And that’s how we sat down to one of the few local, home-cooked meals I have had in Himachal. Built above a section of gurgling water, Shringi Vatika is a simple home-stay, run by Aunty who’s from Delhi (rumoured to have had a ‘love-marriage’) and her husband who helps her and who had actually cooked for us. The settlement is named after Shringi Rishi and Uncle belongs to a long line of priests designated as mediums to the Rishi. But now that he helps Aunty with her business, he has relinquished duties to a nephew.

Which is good for us because the dishes being served one after the other are a family tradition. First comes the deliciously evil-sounding Bichhoobooti Soup (Nettle Soup)!! Made from tender nettle plucked with an implement (plucking by hand would make the skin itch), it is a delicious green in colour and is flavoured with a hint of mint. We’re told how lucky we were to have eaten it at all! If the electricity had failed, the grinder wouldn’t have worked and grinding by hand was not an option.

Next up is Siddu. The Gujiya-shaped envelope of whole-wheat flour (ground in their personal little flour mill powered by the stream below) is stuffed with an exotic paste of walnut (from the tree behind the house), poppy-seed and some condiments. Steamed, it has an understated flavour and is served with chutney or ghee. Chicken/lamb variants are available at most restaurants around the valley.

And then comes the Sweet Rajma. It has kidney beans and that’s where the similarity to any Rajma or Chilli dish you’ve ever had ends! The Rajma comes in a sweet gulab-jamun-like syrup and is rich with raisins and dry fruits. Eaten with with plain white rice, it is a royal dish served on very special occasions like weddings. And Delhi-type tourists looking for some culinary adventure!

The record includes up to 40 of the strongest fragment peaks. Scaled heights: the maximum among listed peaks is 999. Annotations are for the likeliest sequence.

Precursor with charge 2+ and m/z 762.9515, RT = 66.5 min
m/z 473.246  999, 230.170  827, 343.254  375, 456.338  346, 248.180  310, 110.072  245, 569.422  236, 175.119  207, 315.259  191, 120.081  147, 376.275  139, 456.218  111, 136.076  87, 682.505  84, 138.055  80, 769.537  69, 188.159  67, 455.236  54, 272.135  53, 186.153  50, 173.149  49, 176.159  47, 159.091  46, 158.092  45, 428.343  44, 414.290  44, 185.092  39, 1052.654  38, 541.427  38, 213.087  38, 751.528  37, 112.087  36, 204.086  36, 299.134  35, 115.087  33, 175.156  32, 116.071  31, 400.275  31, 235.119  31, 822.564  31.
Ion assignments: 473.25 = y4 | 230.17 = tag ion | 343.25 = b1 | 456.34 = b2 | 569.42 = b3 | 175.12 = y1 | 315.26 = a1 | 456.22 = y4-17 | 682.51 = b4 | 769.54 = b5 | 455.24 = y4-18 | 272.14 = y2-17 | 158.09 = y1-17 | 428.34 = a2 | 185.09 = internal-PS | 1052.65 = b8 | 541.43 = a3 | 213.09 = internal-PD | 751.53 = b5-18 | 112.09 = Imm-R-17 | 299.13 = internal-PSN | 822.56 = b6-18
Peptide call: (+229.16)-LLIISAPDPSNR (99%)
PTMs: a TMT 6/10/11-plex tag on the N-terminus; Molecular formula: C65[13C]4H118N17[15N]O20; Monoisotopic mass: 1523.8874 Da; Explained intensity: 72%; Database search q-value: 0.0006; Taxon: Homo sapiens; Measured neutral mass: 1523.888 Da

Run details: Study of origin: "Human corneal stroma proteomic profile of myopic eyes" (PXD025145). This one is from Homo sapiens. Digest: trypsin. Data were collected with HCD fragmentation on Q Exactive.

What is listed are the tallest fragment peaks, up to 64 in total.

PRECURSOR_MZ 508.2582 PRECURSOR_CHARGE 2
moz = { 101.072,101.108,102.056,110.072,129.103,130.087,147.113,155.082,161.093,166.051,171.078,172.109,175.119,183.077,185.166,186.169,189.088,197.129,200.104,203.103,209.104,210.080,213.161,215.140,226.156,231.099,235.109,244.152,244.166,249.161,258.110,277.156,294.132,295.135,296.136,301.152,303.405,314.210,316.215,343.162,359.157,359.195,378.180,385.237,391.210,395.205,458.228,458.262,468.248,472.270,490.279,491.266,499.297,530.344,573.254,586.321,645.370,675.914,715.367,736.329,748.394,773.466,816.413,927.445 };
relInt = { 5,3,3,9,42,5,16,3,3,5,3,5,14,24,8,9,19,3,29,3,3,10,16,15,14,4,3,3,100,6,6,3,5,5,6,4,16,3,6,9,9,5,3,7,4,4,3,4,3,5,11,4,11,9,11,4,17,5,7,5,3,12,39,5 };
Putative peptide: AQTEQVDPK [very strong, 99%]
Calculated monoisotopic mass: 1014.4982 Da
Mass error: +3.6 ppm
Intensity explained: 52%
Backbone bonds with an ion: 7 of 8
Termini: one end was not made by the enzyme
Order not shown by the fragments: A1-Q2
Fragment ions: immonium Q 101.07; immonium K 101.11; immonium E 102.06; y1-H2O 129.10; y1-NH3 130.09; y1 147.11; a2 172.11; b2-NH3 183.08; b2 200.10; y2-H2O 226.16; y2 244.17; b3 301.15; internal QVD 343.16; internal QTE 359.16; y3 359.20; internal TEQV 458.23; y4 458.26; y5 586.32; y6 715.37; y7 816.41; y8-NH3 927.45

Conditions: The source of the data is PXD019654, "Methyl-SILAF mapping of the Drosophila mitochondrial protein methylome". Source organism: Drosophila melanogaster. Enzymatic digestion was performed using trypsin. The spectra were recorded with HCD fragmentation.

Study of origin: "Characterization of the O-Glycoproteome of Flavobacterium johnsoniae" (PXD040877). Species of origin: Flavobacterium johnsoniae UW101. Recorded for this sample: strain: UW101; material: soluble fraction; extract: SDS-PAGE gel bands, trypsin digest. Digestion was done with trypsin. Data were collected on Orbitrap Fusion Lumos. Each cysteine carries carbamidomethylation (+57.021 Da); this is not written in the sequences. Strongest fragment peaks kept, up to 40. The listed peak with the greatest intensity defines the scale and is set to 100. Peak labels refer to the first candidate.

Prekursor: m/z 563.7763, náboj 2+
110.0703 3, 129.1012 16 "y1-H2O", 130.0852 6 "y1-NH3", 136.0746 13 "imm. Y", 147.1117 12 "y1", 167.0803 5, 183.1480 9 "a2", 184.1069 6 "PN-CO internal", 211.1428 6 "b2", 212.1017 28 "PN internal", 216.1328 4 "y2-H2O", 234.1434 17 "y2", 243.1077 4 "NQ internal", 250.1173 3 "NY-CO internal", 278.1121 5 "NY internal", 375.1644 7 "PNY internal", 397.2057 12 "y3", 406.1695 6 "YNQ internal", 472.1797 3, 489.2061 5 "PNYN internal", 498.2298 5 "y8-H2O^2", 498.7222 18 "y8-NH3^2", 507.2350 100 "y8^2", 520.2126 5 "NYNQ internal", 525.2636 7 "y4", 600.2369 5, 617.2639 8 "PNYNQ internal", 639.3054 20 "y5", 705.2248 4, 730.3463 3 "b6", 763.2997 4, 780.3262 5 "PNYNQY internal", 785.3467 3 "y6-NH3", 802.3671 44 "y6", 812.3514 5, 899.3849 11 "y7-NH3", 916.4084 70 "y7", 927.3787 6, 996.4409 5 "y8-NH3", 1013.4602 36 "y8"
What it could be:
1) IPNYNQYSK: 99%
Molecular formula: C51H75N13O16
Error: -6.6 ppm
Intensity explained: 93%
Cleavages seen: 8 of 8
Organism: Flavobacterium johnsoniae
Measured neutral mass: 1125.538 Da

After our very novel meal, we walk down to the little room Uncle has carved out of a rock, we sit on the swing set against the backdrop of mountains, hear teh river tinkling below, ooh-aah over the weeds (exotic lilies for Rs.150 a stem when accompanied by Big-City-Bright-Lights, free when accompanied by mountain air). Looking up at the house from its apricot, plum and walnut tree studded garden, we marvel at the effort Uncle has put into creating and crafting every detail.

And back up there, we marvel at the bill of Rs. 400-something for our wholly-organic, sumptuous feast.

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Tirthan Valley

That the valleys of Himachal are flooded with tourists paragliding, rappelling, river-crossing, demolishing aloo-parathas in un-quaint roadside dhabas is no surprise. How could the nation vying for the status of ‘most-populated’ behave any differently?

That the apple-tree studded places you visited less than a decade ago are strewn with potato chips packs, bottles and the filth of human invasion is even less surprising. How could a nation of people who think nothing of flinging rubbish from their car windows behave differently?

It’s the power plants that still bring a lump to the throat. Dry mountains with the life-force dynamited out of them to make mega, mega quantities of electricity (for you and me?). Miles upon miles of slippery tracks alongside once-roaring rivers that have been bent into submission – from beside the mountain into a tunnel through it. Harnessed, tamed and tragic.

And then sometimes after bumping over slippery tracks where bulldozers rule, you chance upon a place like the Tirthan Valley. Tiny, tucked neatly inside an envelope of mountains, it is eactly the ‘scenery’ I used to draw when I was five. Mountains stacked one behind the other, river rushing from right of page to left, fish, lonely house-shaped rectangles with sloping roofs and trees much bigger than them. There’s really nothing here for the Volvos whizzing towards Manali. Thankfully.

On a good-looking road to nowhere, next to the pristine green-white Tirthan gushing hurriedly from somewhere is the Himalayan Trout House. Here Christopher Mitra greets us with stone-oven pizzas being served in his very quaint gazebo. Chriswa, his half-blind dog runs around as we take in the place. Apricot, plum, apple and pear trees are scattered around mud cabins and some more-permanent looking structures.